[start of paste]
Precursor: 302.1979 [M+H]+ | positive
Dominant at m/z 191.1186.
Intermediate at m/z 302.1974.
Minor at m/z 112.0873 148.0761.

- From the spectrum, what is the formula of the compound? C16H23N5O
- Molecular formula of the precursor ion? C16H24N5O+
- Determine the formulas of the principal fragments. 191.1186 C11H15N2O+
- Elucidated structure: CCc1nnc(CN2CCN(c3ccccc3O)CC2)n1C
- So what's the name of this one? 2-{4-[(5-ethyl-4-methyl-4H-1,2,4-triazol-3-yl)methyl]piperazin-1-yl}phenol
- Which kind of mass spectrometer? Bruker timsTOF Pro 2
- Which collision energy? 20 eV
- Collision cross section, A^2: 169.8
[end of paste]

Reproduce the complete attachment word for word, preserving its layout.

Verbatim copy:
Precursor: 302.1979 [M+H]+ | positive
Dominant at m/z 191.1186.
Intermediate at m/z 302.1974.
Minor at m/z 112.0873 148.0761.

- From the spectrum, what is the formula of the compound? C16H23N5O
- Molecular formula of the precursor ion? C16H24N5O+
- Determine the formulas of the principal fragments. 191.1186 C11H15N2O+
- Elucidated structure: CCc1nnc(CN2CCN(c3ccccc3O)CC2)n1C
- So what's the name of this one? 2-{4-[(5-ethyl-4-methyl-4H-1,2,4-triazol-3-yl)methyl]piperazin-1-yl}phenol
- Which kind of mass spectrometer? Bruker timsTOF Pro 2
- Which collision energy? 20 eV
- Collision cross section, A^2: 169.8